9 minute read

A family member is a college professor and her courses this fall will be held virtually. Her lectures will be recorded ahead of time and she asked me for some tips to be more productive.

Much of this will be for the tools that she is using, Microsoft Powerpoint and Techsmith Camtasia, but the general ideas work for most tools.

Use a decent microphone. You can go crazy and spend a lot of money on microphones and associated gear, but you can get very good results with a decent USB microphone.

The Blue Yeti microphone is a good choice. It has a stand and you can control the pickup pattern that it uses. The pickup pattern is important, you just want to pick up your voice and nothing else. Amazon.

The HyperX QuadCast microphone is another good choice. Designed for gamers, it has configurable pickup patterns, a built-in pop filter, and a stand. It also comes with a built-in shock mount. That will filter out any sounds that would be transmitted through your desk. Amazon.

The RØDE NT-USB is another good USB microphone that comes with a stand. Amazon. I use its big brother, the RØDE Podcaster. B&H.

You’ll probably want to use a pop filter with your microphone. Put your hand in front of your mouth and then say the letter “L”, followed by the letter “P”. Did you feel more air move when you said “P”? That’s because the effort to say “P” is a plosive speech sound. Without a pop filter, that rush of air will get picked up by the microphone.

Depending on what comes with the microphone, you may or may not need an external pop filter. You can usually find a decent one that clips to the microphone or stand for $15-$20 dollars.

To get a consistent sound, you’ll want to record in the same place. Every room has different acoustics and it’s jarring to the audience to hear changes in the sound.

You’ll want to deaden the sound, basically remove any echos. If your room has bare walls, your voice will bounce around a bit. I have acoustic panels in my office, they help a lot. You can make your own, it’s basically linen fabric wrapped around insulation, inside a wood frame. If you are doing a lot of recording, you may want to look into doing that as a DIY project.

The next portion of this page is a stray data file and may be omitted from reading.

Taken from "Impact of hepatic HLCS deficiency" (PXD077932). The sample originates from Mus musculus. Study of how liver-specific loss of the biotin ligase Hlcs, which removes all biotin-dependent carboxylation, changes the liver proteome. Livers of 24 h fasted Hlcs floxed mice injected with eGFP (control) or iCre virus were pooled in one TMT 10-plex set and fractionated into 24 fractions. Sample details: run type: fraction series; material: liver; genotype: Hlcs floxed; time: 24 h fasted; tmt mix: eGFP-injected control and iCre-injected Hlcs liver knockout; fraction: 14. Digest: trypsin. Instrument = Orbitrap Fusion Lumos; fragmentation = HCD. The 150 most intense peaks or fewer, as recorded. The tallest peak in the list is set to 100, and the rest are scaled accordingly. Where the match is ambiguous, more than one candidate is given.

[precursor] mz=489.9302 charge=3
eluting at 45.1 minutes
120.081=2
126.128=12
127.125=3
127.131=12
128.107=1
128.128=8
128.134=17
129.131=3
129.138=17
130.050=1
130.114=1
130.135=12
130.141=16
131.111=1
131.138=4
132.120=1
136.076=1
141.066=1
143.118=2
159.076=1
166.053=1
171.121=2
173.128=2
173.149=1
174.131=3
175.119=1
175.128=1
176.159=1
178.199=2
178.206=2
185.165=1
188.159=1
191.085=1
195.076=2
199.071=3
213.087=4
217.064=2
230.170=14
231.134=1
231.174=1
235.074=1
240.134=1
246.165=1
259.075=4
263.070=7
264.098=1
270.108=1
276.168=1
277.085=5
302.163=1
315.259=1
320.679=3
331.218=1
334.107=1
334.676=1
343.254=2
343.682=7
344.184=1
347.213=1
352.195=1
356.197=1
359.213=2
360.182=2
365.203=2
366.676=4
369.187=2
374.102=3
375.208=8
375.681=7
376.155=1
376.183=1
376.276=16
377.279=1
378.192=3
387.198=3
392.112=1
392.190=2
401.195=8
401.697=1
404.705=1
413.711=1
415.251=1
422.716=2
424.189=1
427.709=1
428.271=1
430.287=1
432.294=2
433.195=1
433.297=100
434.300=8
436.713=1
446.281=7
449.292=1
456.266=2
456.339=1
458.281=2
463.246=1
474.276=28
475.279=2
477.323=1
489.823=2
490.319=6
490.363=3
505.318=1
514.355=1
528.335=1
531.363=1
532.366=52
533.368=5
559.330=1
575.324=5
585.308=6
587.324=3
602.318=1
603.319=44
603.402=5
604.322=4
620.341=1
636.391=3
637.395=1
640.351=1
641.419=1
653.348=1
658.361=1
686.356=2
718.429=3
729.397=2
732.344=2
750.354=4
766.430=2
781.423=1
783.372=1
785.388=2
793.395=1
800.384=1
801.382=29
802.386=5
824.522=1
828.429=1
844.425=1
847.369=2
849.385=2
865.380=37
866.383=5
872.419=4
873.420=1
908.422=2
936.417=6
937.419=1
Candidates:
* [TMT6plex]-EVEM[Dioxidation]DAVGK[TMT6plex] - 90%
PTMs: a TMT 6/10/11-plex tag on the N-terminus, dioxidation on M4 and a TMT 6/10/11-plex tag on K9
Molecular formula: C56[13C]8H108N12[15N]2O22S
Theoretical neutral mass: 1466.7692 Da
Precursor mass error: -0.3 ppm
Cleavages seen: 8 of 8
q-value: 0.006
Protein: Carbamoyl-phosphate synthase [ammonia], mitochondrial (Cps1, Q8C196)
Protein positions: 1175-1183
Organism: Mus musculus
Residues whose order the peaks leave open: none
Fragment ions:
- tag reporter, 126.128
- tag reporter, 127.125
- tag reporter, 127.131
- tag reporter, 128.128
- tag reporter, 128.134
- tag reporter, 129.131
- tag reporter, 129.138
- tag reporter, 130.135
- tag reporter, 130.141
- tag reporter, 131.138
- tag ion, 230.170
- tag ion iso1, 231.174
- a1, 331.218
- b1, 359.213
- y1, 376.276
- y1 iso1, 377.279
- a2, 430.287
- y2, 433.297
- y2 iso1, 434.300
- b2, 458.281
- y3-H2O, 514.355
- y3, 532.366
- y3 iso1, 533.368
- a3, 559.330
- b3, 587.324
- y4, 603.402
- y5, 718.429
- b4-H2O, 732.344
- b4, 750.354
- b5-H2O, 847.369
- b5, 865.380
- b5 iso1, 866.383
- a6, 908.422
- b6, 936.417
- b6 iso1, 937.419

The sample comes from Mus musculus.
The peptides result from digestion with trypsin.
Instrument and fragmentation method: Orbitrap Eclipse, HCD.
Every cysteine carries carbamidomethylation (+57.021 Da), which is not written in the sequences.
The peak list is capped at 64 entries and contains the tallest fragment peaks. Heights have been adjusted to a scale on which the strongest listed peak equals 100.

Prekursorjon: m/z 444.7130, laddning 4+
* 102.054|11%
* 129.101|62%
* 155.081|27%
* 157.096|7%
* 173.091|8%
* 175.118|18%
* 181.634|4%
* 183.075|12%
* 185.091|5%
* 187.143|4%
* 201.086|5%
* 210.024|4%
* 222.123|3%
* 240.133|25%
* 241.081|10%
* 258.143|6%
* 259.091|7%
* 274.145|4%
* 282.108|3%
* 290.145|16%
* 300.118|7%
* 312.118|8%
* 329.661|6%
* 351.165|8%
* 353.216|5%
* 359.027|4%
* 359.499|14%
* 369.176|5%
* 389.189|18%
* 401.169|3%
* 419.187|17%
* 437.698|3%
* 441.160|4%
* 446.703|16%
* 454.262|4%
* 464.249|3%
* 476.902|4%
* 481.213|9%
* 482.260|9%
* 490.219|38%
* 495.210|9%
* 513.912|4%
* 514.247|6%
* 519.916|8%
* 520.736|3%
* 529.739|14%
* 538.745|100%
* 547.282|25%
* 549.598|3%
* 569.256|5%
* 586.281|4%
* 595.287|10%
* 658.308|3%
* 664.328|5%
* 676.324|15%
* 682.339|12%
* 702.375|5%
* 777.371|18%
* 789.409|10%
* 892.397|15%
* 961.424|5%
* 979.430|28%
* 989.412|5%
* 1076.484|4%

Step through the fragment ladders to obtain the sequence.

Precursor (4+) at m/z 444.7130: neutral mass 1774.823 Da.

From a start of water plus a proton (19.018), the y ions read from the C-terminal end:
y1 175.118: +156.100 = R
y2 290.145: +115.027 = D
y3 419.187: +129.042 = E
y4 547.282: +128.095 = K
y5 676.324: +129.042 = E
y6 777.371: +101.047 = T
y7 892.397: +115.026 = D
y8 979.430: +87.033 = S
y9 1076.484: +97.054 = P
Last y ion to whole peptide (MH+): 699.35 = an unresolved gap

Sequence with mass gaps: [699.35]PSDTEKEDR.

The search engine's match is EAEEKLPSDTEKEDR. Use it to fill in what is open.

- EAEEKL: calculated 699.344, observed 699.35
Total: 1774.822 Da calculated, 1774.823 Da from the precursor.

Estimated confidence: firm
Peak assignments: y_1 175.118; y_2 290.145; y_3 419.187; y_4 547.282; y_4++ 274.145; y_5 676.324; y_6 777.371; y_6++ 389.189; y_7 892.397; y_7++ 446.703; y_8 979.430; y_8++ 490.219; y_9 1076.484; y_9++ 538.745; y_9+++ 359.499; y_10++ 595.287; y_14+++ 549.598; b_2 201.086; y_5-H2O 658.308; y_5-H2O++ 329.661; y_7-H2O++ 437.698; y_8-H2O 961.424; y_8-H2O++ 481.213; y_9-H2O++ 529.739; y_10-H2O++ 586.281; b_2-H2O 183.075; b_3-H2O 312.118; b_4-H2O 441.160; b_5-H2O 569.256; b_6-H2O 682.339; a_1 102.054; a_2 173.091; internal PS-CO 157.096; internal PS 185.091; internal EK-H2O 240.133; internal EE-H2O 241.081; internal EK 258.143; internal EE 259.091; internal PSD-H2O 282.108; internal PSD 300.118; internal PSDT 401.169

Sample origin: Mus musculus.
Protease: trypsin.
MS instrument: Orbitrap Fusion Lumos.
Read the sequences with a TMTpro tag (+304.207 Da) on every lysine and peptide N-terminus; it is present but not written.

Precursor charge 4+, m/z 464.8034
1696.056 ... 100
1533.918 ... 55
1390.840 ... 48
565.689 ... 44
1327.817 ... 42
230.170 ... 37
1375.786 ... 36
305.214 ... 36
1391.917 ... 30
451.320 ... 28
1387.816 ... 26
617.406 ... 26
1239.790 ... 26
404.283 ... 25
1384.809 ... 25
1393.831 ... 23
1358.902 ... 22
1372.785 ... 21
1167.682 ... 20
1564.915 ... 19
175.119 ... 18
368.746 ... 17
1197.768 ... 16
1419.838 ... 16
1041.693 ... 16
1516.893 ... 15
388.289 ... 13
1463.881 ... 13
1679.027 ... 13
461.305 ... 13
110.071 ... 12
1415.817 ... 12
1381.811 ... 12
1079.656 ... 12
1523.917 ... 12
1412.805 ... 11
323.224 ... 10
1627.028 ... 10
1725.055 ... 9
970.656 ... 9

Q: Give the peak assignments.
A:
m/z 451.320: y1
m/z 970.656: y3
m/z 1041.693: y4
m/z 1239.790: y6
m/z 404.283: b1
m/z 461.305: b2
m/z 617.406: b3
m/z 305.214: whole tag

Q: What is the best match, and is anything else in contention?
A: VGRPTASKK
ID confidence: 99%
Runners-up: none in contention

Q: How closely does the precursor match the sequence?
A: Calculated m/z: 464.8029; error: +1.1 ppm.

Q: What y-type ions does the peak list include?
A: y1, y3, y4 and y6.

If you can hang up blankets or quilts around you, that will work just as well. And quilts hanging on the wall will look much better than acoustic panels.

The quilting wall in my wife’s home office helps dampen the sound for her Zoom calls.

Get in the habit of speaking into the microphone at the same location and angle. That will help get a consistent sound.

Also, you’ll want to record and edit your audio with a nice set of comfortable headphones. This will allow you to hear exactly what you recorded and filter out everything else that is going on.

I love Camtasia, but the audio editing tools are less evolved than the video editing tools. What I do is to record and edit the audio separately. We’ll be using Audacity here. Audacity is a free and open-source audio editing tool that is available on multiple platforms. You can get it here. Go install it now, I’ll wait.

You can record your audio directly with Audacity or you can take existing audio from a Camtasia project. Either way, you can clean up the audio in less time than it would from within Camtasia.

If you recorded the audio and video together, you can separate the audio and video tracks from within Camtasia. Once you have the clip loaded on the timeline, right-click on the clip and select “Separate Audio and Video”. You’ll now have individual audio and video tracks.

If you go to the Share menu, you can select “Export Audio Only…”. Save the file as a .wav file. Now you can open the file in Audacity. When you open the file it may give you a warning about choosing an import method. Audacity can either work with a copy of the file or edit it directly. Either way will work.

Warning message from Audacity

Once you have the file opened in Audacity, we can reduce the background noise. Select a section of the file where you are not talking. From the Effect menu, select “Noise Reduction…”.

Selecting the Noise Reduction effect for the selected audio

Once you have the file opened in Audacity, we can reduce the background noise. If you don’t have a lot of background noise, you can skip this step. Select a section of the file where you are not talking. From the Effect menu, select “Noise Reduction…”.

A dialog will open up. Click the “Get Noise Profile” button. It will scan the selected clip and build a noise profile. Then, select the entire clip (press Ctrl-A) and select “Noise Reduction…” from the Effect menu. This time, press the “Ok” button.

The Noise Reduction effect

Now you can normalize the volume in Audacity. This will allow your narration to have the same volume for every clip. You can select Normalize from the effects menu. You set it at a maximum db level. Your peak should be at -6 db. You can go lower, like -8 db, but you once you pick that level, that’s the level you want to use for the entire video. If someone else will be mastering the audio afterward, find out what level they want you to use.